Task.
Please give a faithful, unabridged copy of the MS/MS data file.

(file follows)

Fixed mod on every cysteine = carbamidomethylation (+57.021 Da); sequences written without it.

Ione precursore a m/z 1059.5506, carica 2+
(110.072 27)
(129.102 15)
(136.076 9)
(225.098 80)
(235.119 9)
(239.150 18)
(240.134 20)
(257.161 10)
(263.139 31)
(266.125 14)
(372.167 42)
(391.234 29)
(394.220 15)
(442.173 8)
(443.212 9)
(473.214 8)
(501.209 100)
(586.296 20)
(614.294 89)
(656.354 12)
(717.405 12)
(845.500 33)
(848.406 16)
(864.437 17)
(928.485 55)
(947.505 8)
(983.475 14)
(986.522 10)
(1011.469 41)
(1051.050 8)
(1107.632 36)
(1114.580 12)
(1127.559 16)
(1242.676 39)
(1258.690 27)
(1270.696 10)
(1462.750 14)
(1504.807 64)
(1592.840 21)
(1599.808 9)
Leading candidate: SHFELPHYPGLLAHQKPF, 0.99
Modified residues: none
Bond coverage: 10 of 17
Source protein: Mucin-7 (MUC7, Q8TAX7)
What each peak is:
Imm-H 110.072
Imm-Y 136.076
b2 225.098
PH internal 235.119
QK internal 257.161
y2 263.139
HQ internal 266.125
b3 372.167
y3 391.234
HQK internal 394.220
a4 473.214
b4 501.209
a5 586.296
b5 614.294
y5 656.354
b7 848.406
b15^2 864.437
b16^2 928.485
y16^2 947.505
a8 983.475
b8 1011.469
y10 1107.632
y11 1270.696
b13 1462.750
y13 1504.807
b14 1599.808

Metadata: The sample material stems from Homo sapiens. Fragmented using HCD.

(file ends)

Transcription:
Fixed mod on every cysteine = carbamidomethylation (+57.021 Da); sequences written without it.

Ione precursore a m/z 1059.5506, carica 2+
(110.072 27)
(129.102 15)
(136.076 9)
(225.098 80)
(235.119 9)
(239.150 18)
(240.134 20)
(257.161 10)
(263.139 31)
(266.125 14)
(372.167 42)
(391.234 29)
(394.220 15)
(442.173 8)
(443.212 9)
(473.214 8)
(501.209 100)
(586.296 20)
(614.294 89)
(656.354 12)
(717.405 12)
(845.500 33)
(848.406 16)
(864.437 17)
(928.485 55)
(947.505 8)
(983.475 14)
(986.522 10)
(1011.469 41)
(1051.050 8)
(1107.632 36)
(1114.580 12)
(1127.559 16)
(1242.676 39)
(1258.690 27)
(1270.696 10)
(1462.750 14)
(1504.807 64)
(1592.840 21)
(1599.808 9)
Leading candidate: SHFELPHYPGLLAHQKPF, 0.99
Modified residues: none
Bond coverage: 10 of 17
Source protein: Mucin-7 (MUC7, Q8TAX7)
What each peak is:
Imm-H 110.072
Imm-Y 136.076
b2 225.098
PH internal 235.119
QK internal 257.161
y2 263.139
HQ internal 266.125
b3 372.167
y3 391.234
HQK internal 394.220
a4 473.214
b4 501.209
a5 586.296
b5 614.294
y5 656.354
b7 848.406
b15^2 864.437
b16^2 928.485
y16^2 947.505
a8 983.475
b8 1011.469
y10 1107.632
y11 1270.696
b13 1462.750
y13 1504.807
b14 1599.808

Metadata: The sample material stems from Homo sapiens. Fragmented using HCD.